Re: Compression through normalization

From: Doug Ewell (
Date: Tue Nov 25 2003 - 18:13:34 EST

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    Philippe Verdy <verdy underscore p at wanadoo dot fr> wrote:

    > I say YES only for compressors that are supposed to work on Unicode
    > text (this applies to BOCU-1 and SCSU which are not intented to
    > compress anything else than Unicode text), but NO of course for
    > general purpose compressors (like deflate in zip files.)

    Of course.

    > I will say NO for encoding forms that are normally built to be
    > directly parsable code point by codepoint in any direction and from
    > random locations in strings. So a UTF encoding scheme is not supposed
    > to change the normalization form.

    Of course not. Or so I would imagine, anyway. After all, if a process
    (see Peter Kirk's question) that compresses Unicode text can silently
    change the normalization form, then why not a process that stores and
    retrieves Unicode text using, say, UTF-8? But that sounds wrong to me,
    although it's what C10 says.

    >> * Peter Kirk and Mark Shoulson say NO, it can't, because all the
    >> compressor really knows about is the byte stream, so it must be
    >> preserved byte-for-byte.
    > But SCSU and BOCU-1 do not operate in the byte stream level, as their
    > use is invalid on random streams of bytes, but only defined in terms
    > of streams of code units...

    That's right. I tend to agree with the NO camp not because SCSU and
    BOCU-1 are going to be applied to arbitrary binary data, but because the
    *format* in which text is stored isn't normally expected to change the

    Converting Unicode text from UTF-16LE to UTF-16BE, or UTF-16 to UTF-8,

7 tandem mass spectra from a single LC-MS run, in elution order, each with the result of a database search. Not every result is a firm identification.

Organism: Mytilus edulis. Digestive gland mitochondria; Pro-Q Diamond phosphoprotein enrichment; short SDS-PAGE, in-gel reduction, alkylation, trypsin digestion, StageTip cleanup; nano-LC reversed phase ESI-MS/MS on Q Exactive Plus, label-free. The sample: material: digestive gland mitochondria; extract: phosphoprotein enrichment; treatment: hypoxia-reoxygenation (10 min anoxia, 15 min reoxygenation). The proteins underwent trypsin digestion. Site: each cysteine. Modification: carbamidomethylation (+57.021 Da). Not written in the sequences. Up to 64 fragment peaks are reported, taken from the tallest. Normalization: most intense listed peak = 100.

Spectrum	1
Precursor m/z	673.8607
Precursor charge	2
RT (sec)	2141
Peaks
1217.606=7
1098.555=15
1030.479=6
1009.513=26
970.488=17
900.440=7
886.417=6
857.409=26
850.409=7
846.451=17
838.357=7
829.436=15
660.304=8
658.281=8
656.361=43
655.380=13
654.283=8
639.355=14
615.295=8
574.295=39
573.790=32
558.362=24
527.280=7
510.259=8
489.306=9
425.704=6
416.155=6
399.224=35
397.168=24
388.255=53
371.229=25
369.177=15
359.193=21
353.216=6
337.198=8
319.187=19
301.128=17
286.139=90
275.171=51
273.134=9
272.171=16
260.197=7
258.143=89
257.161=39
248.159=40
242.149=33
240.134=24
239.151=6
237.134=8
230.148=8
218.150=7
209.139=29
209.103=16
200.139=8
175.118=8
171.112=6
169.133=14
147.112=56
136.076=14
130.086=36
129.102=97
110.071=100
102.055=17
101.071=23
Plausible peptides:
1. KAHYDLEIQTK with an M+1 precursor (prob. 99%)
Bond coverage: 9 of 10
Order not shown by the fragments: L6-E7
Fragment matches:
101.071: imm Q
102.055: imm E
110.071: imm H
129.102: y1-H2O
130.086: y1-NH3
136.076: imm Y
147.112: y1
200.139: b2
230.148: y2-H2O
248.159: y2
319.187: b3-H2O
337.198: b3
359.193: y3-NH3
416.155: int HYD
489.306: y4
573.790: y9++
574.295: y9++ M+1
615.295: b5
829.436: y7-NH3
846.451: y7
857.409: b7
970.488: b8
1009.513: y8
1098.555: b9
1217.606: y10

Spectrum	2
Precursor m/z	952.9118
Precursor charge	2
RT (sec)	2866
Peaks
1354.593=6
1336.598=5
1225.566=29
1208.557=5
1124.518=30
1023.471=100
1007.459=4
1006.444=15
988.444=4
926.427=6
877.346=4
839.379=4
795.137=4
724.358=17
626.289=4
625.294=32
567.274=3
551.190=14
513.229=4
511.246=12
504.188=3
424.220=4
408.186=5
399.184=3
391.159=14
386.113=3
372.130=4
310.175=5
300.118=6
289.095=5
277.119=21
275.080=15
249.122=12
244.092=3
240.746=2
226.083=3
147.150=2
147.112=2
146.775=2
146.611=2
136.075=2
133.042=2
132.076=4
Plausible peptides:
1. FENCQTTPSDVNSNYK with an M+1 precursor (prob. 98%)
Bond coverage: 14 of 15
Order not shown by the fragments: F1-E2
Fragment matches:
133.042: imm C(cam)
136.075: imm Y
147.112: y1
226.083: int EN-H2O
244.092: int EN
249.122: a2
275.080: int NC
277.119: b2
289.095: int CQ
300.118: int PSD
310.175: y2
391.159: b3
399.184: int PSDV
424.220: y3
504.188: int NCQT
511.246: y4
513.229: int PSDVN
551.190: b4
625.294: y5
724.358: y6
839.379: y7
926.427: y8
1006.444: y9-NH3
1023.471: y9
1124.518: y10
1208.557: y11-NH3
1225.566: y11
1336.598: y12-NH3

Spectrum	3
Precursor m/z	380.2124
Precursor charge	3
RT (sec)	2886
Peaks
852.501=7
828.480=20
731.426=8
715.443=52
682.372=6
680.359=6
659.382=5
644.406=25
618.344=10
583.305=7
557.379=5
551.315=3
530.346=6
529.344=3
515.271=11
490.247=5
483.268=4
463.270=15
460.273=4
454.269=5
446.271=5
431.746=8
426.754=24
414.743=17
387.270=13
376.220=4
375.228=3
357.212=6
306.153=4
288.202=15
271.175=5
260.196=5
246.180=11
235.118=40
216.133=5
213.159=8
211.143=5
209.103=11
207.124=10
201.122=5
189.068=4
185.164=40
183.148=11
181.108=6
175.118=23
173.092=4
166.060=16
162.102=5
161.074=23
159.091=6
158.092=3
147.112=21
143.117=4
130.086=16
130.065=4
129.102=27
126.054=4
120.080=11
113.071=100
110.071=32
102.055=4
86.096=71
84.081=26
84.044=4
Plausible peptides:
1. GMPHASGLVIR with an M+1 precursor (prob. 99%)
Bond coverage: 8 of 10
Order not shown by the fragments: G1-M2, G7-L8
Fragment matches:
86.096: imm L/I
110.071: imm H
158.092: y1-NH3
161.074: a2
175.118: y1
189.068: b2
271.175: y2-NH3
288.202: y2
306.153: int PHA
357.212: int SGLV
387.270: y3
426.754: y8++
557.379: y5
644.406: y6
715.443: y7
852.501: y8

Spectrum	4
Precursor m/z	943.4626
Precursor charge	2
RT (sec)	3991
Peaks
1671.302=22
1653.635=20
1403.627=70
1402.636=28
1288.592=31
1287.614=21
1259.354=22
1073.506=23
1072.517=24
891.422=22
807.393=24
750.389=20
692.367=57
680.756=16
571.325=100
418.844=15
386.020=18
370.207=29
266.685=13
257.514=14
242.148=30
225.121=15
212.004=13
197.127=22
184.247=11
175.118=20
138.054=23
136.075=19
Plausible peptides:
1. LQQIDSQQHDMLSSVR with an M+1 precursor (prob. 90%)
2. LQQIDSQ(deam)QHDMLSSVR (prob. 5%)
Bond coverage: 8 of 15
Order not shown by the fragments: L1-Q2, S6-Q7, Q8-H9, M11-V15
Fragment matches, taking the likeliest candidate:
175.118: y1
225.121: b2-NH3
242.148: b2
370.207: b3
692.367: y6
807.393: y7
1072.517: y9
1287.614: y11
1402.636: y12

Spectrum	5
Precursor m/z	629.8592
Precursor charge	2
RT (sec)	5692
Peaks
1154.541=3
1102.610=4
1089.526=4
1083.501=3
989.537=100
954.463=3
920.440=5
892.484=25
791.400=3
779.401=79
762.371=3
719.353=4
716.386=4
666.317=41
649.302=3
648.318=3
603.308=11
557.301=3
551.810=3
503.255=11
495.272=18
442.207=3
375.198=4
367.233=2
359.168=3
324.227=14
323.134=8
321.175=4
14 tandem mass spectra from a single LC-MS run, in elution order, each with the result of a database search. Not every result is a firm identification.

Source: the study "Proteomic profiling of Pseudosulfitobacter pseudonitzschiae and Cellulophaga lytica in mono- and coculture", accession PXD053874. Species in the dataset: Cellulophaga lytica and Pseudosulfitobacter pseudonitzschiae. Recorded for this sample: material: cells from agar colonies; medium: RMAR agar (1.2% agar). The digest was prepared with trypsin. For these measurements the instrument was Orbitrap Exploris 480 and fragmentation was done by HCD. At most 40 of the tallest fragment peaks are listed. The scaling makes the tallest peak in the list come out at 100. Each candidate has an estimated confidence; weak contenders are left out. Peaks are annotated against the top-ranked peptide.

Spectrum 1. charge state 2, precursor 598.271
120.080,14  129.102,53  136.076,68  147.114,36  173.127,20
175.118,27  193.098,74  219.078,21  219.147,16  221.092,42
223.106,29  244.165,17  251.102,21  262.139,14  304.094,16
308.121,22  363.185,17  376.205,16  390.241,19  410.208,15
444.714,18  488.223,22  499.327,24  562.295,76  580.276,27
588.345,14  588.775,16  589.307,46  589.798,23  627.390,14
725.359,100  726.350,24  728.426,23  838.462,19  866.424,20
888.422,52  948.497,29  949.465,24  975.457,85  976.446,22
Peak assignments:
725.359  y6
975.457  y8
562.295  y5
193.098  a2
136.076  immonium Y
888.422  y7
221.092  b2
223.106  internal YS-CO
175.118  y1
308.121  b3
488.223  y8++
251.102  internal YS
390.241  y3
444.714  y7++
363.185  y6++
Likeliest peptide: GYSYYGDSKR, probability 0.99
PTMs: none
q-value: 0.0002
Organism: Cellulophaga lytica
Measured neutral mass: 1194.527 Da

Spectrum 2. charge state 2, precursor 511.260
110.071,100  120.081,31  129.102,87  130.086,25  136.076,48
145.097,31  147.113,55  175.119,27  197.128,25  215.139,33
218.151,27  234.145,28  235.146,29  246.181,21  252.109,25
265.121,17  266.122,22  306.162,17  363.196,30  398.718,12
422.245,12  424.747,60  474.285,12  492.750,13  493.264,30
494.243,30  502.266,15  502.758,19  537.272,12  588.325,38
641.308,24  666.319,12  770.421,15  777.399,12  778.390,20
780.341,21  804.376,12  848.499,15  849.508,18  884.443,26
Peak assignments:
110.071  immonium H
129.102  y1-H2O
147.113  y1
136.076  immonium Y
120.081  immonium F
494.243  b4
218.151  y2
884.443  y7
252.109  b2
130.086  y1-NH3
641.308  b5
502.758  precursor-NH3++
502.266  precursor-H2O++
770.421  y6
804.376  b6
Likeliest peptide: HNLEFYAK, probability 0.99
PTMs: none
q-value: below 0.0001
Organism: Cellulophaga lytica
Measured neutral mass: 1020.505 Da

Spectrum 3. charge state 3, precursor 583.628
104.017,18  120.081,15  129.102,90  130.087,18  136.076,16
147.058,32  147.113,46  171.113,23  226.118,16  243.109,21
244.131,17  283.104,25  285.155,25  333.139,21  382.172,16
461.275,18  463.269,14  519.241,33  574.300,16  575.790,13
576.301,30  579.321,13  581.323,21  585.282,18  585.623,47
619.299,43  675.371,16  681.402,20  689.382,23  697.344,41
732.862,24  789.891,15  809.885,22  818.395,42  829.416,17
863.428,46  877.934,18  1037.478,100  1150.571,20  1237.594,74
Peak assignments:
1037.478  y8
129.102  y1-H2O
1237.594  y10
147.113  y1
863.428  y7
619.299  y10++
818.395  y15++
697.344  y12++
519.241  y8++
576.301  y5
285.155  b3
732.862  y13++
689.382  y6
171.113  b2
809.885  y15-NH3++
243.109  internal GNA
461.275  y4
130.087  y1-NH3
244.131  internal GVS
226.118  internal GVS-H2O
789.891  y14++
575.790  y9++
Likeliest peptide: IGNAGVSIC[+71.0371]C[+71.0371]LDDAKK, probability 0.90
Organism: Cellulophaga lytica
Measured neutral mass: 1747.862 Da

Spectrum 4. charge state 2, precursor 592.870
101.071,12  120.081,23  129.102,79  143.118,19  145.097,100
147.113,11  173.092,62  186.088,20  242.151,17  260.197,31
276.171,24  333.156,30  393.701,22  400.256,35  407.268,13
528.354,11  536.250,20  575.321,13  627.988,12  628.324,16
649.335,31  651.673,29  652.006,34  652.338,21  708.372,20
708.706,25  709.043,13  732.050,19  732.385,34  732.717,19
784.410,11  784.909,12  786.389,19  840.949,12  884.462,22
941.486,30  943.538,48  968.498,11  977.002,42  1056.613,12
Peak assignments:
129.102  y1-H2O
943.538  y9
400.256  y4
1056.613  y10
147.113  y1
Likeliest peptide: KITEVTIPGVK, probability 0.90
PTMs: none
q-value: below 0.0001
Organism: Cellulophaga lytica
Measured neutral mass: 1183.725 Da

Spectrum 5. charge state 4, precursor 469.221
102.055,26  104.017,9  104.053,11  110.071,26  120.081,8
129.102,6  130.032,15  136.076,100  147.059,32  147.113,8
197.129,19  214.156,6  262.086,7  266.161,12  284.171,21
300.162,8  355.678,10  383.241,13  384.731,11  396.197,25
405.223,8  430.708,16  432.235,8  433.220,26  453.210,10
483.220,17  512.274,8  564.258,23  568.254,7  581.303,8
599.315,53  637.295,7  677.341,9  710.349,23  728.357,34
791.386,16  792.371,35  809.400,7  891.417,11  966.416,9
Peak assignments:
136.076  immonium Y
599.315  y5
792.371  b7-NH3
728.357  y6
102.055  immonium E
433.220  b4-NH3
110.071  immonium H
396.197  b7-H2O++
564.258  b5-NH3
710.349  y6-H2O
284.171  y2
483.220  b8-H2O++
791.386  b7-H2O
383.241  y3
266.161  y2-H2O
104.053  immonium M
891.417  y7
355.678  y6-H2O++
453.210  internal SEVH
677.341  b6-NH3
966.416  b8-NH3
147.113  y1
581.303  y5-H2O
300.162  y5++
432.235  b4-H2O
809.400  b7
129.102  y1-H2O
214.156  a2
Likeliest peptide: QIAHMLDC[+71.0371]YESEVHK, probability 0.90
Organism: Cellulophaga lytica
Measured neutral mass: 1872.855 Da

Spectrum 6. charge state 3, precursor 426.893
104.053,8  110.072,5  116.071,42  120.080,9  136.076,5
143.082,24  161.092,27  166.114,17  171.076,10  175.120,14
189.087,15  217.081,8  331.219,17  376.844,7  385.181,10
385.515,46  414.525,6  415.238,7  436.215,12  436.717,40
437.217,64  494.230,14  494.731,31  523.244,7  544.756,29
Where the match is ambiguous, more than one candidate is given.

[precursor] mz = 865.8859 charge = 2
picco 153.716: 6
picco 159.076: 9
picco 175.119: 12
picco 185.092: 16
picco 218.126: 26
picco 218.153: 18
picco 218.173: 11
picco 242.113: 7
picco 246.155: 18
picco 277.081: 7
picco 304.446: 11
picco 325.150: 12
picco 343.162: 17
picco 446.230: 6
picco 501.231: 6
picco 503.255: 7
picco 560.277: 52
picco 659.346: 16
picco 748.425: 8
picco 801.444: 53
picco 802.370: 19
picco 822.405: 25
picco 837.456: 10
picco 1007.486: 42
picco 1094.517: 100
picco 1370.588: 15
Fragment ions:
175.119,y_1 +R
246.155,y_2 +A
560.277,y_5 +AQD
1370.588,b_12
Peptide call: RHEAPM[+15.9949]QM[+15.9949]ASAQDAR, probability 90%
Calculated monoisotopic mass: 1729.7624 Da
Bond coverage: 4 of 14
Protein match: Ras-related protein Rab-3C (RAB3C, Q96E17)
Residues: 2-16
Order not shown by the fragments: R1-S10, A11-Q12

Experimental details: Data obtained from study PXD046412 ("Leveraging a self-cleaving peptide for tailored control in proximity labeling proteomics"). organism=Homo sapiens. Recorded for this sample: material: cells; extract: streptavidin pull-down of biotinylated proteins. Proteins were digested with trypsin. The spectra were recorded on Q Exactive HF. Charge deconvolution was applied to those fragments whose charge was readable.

changes the bits. Everyone can see that. But the *code units*
    represented by those bits are not changed. If the UTF-16BE sequence <00
    61 03 01> were converted to the UTF-8 sequence <C3 A1>, that would be a
    change not only in the bits, but in the code units as well. This is
    where the question lies.

    > That's why I won't say that SCSU and BOCU-1 are really compressors,
    > but rather really encoding schemes (CES in the ISO10646 terminology).

    They are transfer encoding syntaxes (TES). And I believe this
    terminology is from Unicode, not 10646, though I could be wrong.

    I would say encoders for SCSU and BOCU-1 are compressors. They're just
    not general-purpose compressors.

    > In fact the result of BOCU-1 and SCSU encoding schemes can create a
    > file which has its own charset (i.e. CCS+CES in the ISO terminology),
    > and thus can also have its own label for MIME usage or in XML charset
    > declarations. This is not a limitation, as true compressors can still
    > be used if needed from this encoding scheme, or transparently within
    > transport layers (such as the "Content-Transfer-Encoding:" in MIME and
    > HTTP applications).

    Yes, you can take SCSU- or BOCU-1-encoded text and recompress it using a
    GP compression scheme. Atkin and Stansifer's paper from last year is
    all about that, and I spend a few pages on it in my paper as well. You
    can also re-Zip a Zip file, though, so I don't know what that proves
    about the compression formats.

    -Doug Ewell
     Fullerton, California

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